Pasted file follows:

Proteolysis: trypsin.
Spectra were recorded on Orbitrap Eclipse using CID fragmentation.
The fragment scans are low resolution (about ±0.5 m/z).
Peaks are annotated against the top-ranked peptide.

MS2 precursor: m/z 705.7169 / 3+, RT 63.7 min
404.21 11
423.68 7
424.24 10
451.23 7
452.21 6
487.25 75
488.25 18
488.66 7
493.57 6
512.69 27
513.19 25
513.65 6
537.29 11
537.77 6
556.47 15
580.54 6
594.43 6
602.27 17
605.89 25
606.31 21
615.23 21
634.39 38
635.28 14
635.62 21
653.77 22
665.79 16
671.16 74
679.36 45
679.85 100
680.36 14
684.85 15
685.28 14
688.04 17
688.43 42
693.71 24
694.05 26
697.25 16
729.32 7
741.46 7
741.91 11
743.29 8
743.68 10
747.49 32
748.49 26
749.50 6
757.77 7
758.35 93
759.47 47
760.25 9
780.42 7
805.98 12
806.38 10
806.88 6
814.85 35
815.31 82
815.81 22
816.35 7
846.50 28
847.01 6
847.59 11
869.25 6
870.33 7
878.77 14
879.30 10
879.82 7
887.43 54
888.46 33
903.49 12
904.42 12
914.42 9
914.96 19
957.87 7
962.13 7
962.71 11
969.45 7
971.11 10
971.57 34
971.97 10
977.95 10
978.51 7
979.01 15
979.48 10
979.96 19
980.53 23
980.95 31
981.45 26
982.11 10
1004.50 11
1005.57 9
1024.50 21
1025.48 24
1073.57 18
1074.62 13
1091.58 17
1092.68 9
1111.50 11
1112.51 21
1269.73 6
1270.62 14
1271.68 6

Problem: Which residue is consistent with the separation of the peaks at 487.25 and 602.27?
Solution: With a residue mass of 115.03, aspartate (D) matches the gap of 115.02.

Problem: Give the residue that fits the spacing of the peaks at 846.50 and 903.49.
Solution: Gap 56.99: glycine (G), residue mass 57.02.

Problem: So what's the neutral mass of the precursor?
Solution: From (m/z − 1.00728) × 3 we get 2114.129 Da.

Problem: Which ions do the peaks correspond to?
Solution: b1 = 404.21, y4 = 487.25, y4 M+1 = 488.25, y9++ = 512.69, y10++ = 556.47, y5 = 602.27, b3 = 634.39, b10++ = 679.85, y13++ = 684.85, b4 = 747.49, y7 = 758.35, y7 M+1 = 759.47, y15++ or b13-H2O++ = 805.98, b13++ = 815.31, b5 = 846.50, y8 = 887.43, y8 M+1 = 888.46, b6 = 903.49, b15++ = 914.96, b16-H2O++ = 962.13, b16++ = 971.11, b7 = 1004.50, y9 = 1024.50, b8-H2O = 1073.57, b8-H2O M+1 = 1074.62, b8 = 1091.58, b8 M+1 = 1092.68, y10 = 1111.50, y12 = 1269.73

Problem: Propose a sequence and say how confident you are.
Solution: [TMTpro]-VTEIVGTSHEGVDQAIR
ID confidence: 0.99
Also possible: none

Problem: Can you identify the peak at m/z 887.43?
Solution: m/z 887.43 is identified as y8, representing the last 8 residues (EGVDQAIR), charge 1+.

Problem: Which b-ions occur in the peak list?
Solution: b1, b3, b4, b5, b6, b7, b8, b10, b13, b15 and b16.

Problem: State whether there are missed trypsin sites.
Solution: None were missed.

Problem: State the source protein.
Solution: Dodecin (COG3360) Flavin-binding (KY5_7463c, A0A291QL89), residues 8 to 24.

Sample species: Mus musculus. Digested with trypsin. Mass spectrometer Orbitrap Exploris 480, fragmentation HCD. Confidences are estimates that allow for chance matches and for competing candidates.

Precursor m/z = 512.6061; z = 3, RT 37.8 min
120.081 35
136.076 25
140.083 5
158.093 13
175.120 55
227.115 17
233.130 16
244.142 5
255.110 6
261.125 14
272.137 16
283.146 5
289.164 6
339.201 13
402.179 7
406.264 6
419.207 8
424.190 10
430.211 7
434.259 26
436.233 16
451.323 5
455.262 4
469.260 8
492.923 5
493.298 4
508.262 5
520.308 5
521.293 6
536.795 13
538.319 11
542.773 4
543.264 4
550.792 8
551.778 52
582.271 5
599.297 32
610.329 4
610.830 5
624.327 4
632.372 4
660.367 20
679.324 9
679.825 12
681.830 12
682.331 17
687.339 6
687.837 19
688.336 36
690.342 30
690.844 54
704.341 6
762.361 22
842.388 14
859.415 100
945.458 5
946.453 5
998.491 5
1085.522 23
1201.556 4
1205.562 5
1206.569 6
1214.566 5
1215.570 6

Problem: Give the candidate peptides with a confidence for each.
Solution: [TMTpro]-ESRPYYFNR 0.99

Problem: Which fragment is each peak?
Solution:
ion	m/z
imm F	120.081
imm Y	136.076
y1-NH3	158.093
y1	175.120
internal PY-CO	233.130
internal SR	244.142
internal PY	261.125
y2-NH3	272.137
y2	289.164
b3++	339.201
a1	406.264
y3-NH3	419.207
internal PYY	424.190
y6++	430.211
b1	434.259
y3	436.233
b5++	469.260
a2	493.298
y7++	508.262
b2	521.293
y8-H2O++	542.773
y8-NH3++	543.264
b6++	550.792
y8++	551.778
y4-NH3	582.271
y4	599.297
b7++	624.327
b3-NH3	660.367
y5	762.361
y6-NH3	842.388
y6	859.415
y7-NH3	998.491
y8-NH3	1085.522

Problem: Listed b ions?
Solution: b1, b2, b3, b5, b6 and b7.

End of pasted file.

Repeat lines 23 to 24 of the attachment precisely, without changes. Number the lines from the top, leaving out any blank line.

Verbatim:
602.27 17
605.89 25